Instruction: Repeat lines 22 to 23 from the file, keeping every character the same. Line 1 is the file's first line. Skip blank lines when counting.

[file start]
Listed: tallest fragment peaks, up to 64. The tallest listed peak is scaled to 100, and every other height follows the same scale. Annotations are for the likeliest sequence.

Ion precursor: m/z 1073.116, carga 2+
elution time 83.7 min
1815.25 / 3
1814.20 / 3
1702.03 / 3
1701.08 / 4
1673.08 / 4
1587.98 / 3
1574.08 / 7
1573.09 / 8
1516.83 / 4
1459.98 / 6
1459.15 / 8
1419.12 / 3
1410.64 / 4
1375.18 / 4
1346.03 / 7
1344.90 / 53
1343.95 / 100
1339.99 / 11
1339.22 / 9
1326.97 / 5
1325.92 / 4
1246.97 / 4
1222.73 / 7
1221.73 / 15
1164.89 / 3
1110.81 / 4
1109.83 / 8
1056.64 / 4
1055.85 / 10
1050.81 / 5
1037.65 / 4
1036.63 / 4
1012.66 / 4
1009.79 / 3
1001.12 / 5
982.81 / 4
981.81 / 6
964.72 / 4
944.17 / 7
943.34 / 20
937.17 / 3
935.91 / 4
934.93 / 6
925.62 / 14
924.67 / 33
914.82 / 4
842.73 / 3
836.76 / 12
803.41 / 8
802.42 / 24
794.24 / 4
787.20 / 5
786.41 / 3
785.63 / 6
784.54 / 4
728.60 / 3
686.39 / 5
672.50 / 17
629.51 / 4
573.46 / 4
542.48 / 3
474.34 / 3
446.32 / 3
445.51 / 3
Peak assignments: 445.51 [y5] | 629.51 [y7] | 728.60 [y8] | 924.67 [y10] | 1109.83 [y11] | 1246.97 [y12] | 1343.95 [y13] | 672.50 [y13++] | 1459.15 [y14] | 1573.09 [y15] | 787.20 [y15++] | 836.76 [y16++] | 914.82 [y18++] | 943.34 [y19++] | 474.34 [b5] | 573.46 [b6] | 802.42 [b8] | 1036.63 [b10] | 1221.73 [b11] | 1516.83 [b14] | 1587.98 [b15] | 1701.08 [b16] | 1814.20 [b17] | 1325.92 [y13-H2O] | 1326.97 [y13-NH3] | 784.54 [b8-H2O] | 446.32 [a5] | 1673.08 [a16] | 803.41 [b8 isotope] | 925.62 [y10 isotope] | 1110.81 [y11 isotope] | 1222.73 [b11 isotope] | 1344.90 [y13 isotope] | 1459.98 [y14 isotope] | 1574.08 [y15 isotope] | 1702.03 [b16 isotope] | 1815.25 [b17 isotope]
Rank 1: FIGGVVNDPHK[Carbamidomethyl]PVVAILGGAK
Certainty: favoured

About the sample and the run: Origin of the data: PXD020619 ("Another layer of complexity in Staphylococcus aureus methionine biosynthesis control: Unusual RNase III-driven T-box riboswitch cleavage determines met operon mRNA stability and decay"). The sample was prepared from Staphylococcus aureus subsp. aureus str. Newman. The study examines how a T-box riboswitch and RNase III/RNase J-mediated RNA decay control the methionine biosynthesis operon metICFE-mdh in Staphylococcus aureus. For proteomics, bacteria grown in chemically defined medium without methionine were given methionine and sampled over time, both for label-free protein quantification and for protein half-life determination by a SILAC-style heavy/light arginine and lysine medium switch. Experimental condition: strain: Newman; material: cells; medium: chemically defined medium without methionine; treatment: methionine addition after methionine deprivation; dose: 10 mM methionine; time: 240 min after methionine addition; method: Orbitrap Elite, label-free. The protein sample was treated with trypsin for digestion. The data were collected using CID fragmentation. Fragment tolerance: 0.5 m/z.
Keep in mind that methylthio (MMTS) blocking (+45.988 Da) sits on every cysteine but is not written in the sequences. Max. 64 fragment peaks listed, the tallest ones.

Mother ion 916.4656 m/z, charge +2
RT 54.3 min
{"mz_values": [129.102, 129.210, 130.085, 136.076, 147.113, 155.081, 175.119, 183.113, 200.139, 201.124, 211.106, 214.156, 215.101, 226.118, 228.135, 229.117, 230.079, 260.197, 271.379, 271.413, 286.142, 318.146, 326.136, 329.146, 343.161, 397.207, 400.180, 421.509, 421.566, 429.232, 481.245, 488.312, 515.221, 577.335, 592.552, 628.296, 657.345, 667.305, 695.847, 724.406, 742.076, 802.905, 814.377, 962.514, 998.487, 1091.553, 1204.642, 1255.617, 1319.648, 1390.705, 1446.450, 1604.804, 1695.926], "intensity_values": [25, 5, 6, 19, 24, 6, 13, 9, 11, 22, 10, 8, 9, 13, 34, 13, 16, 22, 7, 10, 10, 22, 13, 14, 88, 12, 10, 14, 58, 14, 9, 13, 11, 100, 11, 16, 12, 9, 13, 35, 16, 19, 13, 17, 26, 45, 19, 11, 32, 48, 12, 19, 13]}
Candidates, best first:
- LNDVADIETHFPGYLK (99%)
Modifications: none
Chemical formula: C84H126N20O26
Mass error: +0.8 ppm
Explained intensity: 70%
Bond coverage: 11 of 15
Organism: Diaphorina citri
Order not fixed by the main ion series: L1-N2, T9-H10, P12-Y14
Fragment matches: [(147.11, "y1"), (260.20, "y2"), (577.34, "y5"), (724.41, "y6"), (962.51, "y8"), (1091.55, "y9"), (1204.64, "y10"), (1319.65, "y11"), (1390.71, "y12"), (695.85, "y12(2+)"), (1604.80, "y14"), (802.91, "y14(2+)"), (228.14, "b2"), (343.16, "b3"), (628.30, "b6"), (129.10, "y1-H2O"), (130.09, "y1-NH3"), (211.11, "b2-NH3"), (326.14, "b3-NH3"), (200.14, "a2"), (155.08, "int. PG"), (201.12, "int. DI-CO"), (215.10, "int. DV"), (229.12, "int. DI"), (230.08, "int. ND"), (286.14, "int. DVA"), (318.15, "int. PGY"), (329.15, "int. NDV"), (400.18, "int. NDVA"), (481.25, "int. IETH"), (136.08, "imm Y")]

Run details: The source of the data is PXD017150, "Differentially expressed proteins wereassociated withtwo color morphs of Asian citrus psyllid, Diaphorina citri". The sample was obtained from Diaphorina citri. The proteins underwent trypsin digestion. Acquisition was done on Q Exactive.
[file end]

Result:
1339.22 / 9
1326.97 / 5